KZN High Court rejects 'payment in kind' for medical negligence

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The High Court (Durban) has rejected a KZN Health bid to substitute future state healthcare services to a victim of hospital negligence, instead of a financial pay-out, writes MedicalBrief. Judge Sidwell Mngadi questioned the constitutionality of the defence, which has succeeded in some provinces. The province revealed in papers before the court that in the financial years 2014/15 to 2018/29, it had been forced to pay out more than R1.3bn in similar claims.

In his judgment, Mngadi said of the so-called public healthcare defence: “It is very drastic. It affects the fundamentals of the law of delict … It is fundamentally unheard of that the wrongdoer decides what an injured party should do, rather than paying the injured party monetary compensation.”

The KZN ruling runs contrary to a controversial Gauteng High Court (Johannesburg) ruling that future medical needs for Gauteng Health victims of poor treatment could be covered by “payment in kind”. Although the ruling applied only to future cases in Gauteng, there was concern among victims of medical negligence that this model for compensation for damages suffered at state facilities could spread to other provinces.

In a 2017 judgment, the SA Appeal Court ruled that the state cannot substitute free future medical treatment in lieu of paying monetary damages upfront, unless the law was changed. TimesLIVE reports that matter related to a claim by the mother of a now seven-year-old boy, who was starved of oxygen during birth, leaving him mentally and physically disabled.

The KZN Health Department conceded liability in 2018 and the mother is claiming R23m. Just before the trial to determine what the department had to pay, it filed a notice to amend its papers and raised the “public healthcare defence”, saying the medical services and supplies the child needs are available in the public healthcare sector at no cost or a lesser cost than in the private sector, and at an equal standard.

In an affidavit before the court, Stuart Chambers, the KZN Health's director of legal services, stated that "the public healthcare defence in essence provides that if the MEC for Health of any particular province is able to provide the care required … at the level equivalent or better  to that available in the private sector, then the court may order the MEC to do so rather than … compensate monetarily".

The MEC accepted that this was “inconsistent with the common law”, but argued that common law impacted on the department’s constitutional obligations to provide access to healthcare services and “conflicts with the constitutional duty to manage and use public funds in an efficient, economic and effective manner”. The proposed development of the law would be in the interests of justice, the MEC said.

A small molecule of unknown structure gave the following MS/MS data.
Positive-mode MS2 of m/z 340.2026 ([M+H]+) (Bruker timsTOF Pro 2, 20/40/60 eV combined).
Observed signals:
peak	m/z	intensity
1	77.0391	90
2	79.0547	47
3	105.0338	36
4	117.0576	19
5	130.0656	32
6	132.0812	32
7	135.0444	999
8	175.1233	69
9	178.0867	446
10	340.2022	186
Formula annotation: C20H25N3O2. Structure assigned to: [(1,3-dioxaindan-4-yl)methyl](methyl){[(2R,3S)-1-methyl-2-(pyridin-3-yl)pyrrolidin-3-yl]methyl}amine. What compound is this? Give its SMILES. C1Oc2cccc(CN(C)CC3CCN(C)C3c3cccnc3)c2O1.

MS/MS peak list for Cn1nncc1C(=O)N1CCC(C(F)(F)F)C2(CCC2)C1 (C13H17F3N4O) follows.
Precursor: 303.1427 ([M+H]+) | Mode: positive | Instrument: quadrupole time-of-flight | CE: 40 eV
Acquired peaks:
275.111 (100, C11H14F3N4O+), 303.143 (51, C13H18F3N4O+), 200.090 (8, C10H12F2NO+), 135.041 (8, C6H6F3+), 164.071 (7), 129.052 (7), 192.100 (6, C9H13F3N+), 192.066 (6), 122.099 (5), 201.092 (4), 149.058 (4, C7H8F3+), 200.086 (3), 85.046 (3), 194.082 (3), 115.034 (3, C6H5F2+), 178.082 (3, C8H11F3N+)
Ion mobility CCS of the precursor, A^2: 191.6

The mother, through her attorney Michael Friedman, argued that this was just a “ploy” to delay settlement because the belated raising of the issue would stall the finalisation of the damages claim. “The proposed amendment raises a novel issue which should be the subject of legislation,” her lawyers argued. “A Bill with similar provisions was initiated in Parliament but later abandoned.”

The judge noted her claim, like many others, arose out of negligence of state employees, adding: “There is no evidence why the increase in cerebral palsy cases is not addressed by improving the quality of care and skill in public healthcare facilities. If the state is under pressure to address the situation, the question is then why the legislation intended to address the situation is not being proceeded with.” Mngadi said: “The essence of the defence is to put the cerebral palsy claimants, as a result of the negligence of state employees, in the same category as those that could not attribute their injuries to any negligence on the part of employees of the state. It may result in the state not taking proper measures to avoid these kinds of injuries in its facilities. It discriminates against those who access state facilities.”

The judge said the proposed amendment to its pleadings had no basis in law, and refused the MEC’s application to amend the papers, reports TimesLive.

Friedman commented afterwards: “Hopefully this will put to bed the KZN Department of Health’s view that they can offer services which are equivalent to, or better than that available in the private sector. We have put up numerous experts reports showing that it cannot. The MEC has already failed to abide by Court orders requiring her to put up her expert reports to prove her case. The only inference can be is that the Department of Health has no objective evidence to prove their stance.”

 

Full KZN judgment

 

Full TimesLIVE report

 

Full The Mercury report on Gauteng judgment

 

Full Gauteng judgment

 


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